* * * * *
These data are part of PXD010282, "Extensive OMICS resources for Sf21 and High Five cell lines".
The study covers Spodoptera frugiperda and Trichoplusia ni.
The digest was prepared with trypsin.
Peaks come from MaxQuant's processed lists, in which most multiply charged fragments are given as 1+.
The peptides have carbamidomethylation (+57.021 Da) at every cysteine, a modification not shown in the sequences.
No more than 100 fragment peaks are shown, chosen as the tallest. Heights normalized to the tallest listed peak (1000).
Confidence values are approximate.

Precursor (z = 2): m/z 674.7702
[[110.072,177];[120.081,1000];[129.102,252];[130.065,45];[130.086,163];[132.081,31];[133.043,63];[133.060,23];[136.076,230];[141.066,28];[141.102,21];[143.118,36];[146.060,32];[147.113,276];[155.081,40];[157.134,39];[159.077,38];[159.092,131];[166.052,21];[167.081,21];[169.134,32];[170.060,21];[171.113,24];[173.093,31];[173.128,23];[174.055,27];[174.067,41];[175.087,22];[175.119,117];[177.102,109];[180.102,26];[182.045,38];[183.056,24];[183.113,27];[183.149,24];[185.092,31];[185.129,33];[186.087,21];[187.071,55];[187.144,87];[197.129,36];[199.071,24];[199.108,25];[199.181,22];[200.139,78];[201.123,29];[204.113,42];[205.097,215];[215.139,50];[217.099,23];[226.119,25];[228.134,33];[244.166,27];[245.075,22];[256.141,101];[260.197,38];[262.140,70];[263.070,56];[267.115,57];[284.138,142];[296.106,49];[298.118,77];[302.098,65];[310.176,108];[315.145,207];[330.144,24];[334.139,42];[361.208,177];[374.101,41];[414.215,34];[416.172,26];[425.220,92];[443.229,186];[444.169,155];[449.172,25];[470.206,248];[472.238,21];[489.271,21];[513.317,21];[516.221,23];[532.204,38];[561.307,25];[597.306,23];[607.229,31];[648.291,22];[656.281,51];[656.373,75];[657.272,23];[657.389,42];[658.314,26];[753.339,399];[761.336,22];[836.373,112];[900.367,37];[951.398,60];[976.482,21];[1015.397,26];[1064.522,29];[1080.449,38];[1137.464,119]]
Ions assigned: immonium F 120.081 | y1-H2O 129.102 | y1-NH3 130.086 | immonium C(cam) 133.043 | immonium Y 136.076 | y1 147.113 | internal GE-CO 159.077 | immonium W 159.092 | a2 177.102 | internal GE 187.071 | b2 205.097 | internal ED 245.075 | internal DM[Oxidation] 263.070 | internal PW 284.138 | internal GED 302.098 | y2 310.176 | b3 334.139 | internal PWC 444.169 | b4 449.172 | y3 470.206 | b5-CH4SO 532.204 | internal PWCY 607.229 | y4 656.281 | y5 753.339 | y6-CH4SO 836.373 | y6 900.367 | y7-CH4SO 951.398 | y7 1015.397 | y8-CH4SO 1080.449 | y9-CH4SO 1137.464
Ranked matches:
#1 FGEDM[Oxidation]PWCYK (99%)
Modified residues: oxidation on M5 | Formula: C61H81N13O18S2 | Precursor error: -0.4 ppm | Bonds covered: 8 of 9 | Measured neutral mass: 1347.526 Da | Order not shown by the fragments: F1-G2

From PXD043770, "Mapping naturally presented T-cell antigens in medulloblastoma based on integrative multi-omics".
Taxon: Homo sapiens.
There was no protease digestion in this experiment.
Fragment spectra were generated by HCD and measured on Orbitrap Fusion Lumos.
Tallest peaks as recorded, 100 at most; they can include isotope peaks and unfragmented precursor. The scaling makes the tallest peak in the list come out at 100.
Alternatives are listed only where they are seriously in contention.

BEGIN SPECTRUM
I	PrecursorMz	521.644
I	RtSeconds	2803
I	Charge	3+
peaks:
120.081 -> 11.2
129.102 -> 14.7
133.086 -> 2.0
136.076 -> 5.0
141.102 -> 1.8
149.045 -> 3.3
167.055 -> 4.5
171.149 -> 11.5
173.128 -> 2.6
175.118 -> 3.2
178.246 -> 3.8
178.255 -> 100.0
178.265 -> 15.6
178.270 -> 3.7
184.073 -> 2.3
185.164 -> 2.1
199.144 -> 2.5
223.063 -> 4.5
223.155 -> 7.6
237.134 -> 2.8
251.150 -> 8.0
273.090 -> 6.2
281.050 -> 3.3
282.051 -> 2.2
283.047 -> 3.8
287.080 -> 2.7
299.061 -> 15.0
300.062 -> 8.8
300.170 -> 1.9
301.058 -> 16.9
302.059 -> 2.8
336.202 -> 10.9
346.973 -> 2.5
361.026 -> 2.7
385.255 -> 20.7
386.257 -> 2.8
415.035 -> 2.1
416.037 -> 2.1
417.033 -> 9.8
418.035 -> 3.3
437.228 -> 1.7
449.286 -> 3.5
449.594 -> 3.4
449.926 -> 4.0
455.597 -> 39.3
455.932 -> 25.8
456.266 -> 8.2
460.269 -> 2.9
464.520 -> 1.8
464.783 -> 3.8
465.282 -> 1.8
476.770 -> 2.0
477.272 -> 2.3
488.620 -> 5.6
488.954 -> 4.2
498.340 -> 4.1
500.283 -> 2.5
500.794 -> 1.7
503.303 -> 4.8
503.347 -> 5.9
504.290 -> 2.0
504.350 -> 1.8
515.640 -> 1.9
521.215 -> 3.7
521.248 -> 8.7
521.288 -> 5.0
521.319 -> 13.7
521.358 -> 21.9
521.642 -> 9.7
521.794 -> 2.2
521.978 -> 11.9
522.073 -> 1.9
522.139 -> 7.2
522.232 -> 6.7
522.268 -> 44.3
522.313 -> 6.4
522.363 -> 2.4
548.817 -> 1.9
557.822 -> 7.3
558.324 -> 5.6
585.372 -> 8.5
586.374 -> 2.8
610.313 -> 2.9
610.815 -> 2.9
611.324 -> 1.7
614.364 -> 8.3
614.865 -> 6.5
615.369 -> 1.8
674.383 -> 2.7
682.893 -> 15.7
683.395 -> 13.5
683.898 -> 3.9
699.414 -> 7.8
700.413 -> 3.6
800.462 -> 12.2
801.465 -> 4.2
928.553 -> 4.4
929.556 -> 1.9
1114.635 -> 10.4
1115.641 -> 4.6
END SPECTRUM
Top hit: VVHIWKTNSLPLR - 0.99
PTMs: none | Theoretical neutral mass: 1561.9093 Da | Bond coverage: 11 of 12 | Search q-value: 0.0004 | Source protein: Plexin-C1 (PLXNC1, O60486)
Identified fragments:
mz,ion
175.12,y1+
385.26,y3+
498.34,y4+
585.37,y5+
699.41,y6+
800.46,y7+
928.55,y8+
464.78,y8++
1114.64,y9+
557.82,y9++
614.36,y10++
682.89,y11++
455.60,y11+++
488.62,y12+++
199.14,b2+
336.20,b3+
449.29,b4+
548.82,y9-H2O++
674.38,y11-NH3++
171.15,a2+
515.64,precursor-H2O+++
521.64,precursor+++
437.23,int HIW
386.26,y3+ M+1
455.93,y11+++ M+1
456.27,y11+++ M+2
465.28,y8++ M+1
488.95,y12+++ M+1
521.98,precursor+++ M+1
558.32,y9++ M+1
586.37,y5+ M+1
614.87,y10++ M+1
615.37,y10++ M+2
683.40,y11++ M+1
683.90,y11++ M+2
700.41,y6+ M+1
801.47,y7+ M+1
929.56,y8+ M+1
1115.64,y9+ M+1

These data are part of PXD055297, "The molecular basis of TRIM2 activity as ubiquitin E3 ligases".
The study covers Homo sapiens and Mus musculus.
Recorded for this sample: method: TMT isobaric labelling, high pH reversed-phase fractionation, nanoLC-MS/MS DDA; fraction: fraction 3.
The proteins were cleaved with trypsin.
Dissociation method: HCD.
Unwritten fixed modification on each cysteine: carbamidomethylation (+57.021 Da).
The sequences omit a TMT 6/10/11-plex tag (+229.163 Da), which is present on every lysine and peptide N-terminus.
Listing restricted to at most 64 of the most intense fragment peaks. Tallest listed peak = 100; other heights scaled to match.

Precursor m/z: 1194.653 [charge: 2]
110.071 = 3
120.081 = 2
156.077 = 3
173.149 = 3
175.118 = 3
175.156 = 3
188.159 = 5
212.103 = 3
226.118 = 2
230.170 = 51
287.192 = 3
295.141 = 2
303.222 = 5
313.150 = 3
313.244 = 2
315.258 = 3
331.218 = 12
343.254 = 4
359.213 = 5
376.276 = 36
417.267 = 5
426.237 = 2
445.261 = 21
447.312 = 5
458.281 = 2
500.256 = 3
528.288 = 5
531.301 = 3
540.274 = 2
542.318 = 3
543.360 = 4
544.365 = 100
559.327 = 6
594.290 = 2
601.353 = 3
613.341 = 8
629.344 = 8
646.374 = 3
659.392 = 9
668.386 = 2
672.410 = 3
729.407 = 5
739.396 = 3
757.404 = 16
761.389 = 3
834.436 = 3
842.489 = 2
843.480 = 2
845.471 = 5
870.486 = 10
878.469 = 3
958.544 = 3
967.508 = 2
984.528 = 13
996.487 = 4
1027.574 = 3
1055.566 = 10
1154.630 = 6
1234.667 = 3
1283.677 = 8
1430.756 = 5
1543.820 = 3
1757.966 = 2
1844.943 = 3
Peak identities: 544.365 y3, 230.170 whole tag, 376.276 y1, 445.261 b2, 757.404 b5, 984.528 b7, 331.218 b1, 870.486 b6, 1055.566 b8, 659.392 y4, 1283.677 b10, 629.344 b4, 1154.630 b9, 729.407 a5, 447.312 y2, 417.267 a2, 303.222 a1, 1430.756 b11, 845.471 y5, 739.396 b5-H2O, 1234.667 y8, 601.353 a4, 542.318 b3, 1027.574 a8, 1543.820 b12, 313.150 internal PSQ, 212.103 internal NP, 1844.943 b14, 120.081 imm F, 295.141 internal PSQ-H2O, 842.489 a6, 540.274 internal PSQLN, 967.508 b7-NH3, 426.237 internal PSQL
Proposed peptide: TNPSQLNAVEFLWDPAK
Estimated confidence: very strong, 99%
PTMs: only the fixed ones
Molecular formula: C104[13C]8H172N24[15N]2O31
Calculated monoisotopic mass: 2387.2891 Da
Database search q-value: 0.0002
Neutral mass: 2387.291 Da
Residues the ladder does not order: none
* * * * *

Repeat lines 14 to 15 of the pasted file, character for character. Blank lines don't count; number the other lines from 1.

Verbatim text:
From PXD043770, "Mapping naturally presented T-cell antigens in medulloblastoma based on integrative multi-omics".
Taxon: Homo sapiens.